8/3/07 2:57 PM  
Anonymous Anonymous said...

And yes jm! Stories!

Astrid

8/3/07 2:58 PM  
Anonymous Anonymous said...

It takes a completely different sense of time to practice these skills

I hope it's all still in cell memory Neith.

Astrid

8/3/07 3:00 PM  
Blogger jm said...

It takes a completely different sense of time to practice these skills.

Slower?

This verifies my sense of basketry. Not a small thing, yet so widely done.

It's true about the weaving in trees.

8/3/07 3:11 PM  
Blogger jm said...

Gathering & preparing the materials alone is a big project.

A big one in all kinds of weaving. The plant dyes too.
Of course we all know how "we've" lost touch with these things, but there must be a replacement if we can catch it.

8/3/07 3:13 PM  
Blogger jm said...

I wonder if the mind/eye thing on the Net along with the rhythmical pecking of ideas is connected to this weaving process as we weave our thoughts together.

8/3/07 3:15 PM  
Anonymous Anonymous said...

I hope you put a photo of your basket up on your blog Neith. Perhapse it is to precious and personal though.

I'm so happy to know you.

Astrid

8/3/07 3:17 PM  
Anonymous Anonymous said...

I wonder if the mind/eye thing on the Net along with the rhythmical pecking of ideas is connected to this weaving process as we weave our thoughts together.

Yes.

Astrid

8/3/07 3:20 PM  
Blogger jm said...

Love the confidence.

8/3/07 3:22 PM  
Blogger Neith said...

Slower?

This verifies my sense of basketry. Not a small thing, yet so widely done.


It can take a week or more to gather materials, split them, etc. then they usually have to dry thoroughly before use. It can days or weeks to make a large basket in the coil style.

No different than Navajo weavers with their incredible blankets. Spin, dye the yarn, a month or more - then a couple of months or more weaving . . . :-) A deep quiet meditative state, lots of theta brain waves!

8/3/07 3:29 PM  
Blogger jm said...

This is interesting. From the derivation of the word "weave".

wefan: akin to WEB

8/3/07 3:29 PM  
Blogger jm said...

It can days or weeks to make a large basket in the coil style.

This is great info, neith. Just what I was searching for. This is getting woven into my thoughts, especially the waiting interludes...drying, setting, etc.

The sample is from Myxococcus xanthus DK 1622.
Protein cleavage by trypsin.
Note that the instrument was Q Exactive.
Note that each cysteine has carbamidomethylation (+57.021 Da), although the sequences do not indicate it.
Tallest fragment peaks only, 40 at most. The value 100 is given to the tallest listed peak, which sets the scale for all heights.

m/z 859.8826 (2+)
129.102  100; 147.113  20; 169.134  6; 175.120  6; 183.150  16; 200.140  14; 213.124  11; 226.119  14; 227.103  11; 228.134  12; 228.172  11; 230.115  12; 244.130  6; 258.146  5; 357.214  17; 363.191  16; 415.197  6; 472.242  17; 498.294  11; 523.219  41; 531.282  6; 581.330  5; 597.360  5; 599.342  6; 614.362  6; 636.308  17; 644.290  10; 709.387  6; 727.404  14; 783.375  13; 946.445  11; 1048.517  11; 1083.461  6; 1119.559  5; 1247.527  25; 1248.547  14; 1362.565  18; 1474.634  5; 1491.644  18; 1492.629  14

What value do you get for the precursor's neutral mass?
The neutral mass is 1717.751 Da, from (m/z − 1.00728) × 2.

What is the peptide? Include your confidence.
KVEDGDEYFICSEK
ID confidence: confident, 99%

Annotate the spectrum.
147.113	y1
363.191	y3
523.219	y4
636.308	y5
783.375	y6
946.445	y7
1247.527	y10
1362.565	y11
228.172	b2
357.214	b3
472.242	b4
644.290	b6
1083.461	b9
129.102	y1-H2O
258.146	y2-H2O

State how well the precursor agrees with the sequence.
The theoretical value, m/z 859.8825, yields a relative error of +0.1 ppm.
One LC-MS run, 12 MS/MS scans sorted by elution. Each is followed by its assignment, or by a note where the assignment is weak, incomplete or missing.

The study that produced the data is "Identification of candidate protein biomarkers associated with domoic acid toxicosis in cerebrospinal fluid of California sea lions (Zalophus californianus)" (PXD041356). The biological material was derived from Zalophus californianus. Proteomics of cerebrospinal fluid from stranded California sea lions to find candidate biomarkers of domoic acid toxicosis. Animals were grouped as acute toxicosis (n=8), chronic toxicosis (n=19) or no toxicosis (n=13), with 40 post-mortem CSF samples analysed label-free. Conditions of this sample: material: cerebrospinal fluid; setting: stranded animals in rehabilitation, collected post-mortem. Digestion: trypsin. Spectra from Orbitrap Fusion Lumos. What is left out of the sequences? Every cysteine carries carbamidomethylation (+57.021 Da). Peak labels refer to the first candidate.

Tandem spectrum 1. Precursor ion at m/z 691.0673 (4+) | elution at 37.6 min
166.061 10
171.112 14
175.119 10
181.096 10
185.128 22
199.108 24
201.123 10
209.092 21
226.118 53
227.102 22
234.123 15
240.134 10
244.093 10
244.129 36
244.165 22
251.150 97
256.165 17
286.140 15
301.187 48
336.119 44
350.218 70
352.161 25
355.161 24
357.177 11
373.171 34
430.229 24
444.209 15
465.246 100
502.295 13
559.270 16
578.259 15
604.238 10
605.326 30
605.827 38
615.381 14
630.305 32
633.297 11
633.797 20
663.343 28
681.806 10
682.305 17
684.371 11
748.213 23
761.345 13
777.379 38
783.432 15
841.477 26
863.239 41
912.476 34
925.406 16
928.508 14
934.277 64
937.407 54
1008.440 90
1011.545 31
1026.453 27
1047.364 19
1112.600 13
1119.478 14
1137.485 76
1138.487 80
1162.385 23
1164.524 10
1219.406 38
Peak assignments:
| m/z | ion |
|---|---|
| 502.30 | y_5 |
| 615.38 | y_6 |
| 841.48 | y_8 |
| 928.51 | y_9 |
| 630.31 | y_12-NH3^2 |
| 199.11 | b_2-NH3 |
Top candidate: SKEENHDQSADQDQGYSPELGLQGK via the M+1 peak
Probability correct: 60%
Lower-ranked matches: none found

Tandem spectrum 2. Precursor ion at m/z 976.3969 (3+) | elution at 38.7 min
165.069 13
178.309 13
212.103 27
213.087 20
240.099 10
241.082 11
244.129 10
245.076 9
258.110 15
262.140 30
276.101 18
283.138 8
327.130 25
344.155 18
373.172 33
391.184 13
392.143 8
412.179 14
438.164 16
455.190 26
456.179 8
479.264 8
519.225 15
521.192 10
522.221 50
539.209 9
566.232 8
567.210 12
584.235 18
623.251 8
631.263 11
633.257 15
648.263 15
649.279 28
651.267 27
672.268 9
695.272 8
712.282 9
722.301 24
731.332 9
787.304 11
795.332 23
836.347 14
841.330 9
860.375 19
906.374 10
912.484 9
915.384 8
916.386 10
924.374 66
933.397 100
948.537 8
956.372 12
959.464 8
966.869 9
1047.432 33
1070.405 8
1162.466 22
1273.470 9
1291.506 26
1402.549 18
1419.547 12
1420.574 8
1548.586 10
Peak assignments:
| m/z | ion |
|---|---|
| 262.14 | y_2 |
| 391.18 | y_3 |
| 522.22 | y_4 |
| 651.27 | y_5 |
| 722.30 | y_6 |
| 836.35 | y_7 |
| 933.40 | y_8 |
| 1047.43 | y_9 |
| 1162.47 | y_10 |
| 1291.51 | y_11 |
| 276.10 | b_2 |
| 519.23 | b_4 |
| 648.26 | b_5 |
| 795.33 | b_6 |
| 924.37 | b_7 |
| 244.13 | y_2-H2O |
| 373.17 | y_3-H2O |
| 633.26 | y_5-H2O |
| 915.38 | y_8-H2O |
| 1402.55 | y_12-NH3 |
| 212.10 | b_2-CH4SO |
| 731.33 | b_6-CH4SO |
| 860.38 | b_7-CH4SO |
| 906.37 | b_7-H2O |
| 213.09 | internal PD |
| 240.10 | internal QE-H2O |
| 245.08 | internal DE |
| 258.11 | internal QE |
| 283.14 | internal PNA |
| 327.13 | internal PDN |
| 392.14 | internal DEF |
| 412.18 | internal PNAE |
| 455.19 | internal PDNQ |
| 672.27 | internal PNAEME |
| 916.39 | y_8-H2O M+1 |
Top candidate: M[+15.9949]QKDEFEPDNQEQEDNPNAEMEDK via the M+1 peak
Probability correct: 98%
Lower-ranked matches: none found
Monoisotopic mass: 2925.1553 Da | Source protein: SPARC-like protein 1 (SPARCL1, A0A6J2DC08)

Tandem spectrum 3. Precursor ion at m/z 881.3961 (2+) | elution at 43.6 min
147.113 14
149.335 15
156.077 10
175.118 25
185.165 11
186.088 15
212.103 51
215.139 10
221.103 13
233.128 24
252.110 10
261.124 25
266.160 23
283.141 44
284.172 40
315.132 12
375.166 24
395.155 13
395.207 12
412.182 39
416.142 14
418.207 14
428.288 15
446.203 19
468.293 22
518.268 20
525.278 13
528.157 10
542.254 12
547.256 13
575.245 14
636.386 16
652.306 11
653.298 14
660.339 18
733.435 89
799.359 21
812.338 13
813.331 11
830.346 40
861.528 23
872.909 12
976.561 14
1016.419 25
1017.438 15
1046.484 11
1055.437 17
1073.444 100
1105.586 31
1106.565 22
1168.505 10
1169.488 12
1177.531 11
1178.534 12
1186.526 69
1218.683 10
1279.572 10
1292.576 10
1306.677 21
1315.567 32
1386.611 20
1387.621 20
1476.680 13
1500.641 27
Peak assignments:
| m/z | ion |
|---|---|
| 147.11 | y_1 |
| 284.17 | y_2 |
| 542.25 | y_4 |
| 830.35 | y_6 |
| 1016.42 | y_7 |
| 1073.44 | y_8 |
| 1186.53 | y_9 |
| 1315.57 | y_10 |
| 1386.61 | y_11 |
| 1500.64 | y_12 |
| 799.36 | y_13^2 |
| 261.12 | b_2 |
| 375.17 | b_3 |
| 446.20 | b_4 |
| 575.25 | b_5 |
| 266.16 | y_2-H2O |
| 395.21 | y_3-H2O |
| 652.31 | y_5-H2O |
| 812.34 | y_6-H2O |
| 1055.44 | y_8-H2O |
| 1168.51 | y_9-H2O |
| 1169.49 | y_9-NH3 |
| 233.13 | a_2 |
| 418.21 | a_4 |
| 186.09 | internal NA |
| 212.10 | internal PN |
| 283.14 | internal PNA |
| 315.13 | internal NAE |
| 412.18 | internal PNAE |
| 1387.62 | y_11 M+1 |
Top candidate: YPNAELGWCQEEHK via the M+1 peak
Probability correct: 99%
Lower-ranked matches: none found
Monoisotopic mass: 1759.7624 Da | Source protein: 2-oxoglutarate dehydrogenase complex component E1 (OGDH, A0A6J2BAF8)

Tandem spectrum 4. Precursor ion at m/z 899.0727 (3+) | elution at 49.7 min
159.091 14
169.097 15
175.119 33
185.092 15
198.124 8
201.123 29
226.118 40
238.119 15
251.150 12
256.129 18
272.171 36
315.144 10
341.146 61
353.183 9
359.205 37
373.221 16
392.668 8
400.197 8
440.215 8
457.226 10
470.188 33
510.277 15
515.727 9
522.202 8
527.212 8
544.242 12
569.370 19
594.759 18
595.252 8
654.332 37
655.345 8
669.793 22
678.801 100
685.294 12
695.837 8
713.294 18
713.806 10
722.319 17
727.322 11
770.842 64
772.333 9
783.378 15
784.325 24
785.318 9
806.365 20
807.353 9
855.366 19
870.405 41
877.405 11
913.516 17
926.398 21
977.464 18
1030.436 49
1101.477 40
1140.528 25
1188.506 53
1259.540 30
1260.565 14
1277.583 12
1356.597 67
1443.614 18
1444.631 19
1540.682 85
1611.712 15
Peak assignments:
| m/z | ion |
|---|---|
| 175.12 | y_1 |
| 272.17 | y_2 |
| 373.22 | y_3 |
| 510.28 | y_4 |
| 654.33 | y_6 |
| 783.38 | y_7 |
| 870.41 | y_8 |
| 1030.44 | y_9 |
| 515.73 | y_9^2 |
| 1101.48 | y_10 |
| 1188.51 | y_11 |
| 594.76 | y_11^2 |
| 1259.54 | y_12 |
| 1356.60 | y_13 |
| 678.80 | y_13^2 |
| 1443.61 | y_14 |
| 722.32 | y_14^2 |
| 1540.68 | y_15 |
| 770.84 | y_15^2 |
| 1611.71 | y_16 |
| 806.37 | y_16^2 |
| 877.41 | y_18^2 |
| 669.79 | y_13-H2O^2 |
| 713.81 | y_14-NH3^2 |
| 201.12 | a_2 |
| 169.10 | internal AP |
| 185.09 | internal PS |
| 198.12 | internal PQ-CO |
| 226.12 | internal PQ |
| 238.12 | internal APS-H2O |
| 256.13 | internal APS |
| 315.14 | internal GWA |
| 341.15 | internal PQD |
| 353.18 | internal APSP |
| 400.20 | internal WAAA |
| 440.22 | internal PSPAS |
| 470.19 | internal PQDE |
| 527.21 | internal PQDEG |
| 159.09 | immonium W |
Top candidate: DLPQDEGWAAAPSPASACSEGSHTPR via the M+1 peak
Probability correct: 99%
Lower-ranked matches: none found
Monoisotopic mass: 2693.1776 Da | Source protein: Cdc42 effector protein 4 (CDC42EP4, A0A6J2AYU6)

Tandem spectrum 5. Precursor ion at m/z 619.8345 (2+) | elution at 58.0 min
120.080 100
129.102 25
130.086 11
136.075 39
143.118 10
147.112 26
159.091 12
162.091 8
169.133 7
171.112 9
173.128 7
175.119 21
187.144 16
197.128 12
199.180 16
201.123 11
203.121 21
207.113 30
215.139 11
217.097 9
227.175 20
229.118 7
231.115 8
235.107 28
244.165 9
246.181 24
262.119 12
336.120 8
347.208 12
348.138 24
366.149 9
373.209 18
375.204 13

8/3/07 3:31 PM  
Anonymous Joe said...

That's what I like about my craft. It takes time, and you must select your "canvas" with care.

Come to think of it, I like my food slow, too. :o)

8/3/07 3:33 PM  
Blogger jm said...

It's all about reverence too. In terms of our communication, if we keep the larger blanket in mind, then the contributions from all of us are important.

8/3/07 3:33 PM  
Blogger jm said...

I love slow eaters and cookers!!!!

I used to watch my friend cook a pot of beans for what seemed like infinity.

And were they good?????
My god.

8/3/07 3:34 PM  
Blogger jm said...

It's so interesting about weaving and food. I've learned that when I cook a pot of something, it keeps "cooking" for at least 24 more hours in the fridge. It tastes entirely different the next day as the flavors keep weaving.

We must be all be on the Big Loom.

8/3/07 3:37 PM  
Anonymous Anonymous said...

I love long simmered foods. Love, love, love. Fresh bread too!

Astrid

8/3/07 8:50 PM  
Blogger jm said...

I live on bread.

I've just started to learn the real art of simmering. It makes a huge difference.
In fact, tonight I'm going to slow simmer some yellow split peas. So there!

8/3/07 9:43 PM  
Anonymous Anonymous said...

Oh that sounds wonderful jm. Mmmmm!

Astrid

9/3/07 7:32 AM  
Blogger jm said...

Yellow peas, curry, cumin, slowly, slowly, slowly, and there it is. A pot of survival substance!

The great thing about slow simmering is I can leave it be, do something else, and pretend I'm not cooking!

Laboring over a stove is not a bad thing at all...I love when others do it... but I've lost interest entirely. Still, I have to do it, since I prefer my own cooking.

9/3/07 2:35 PM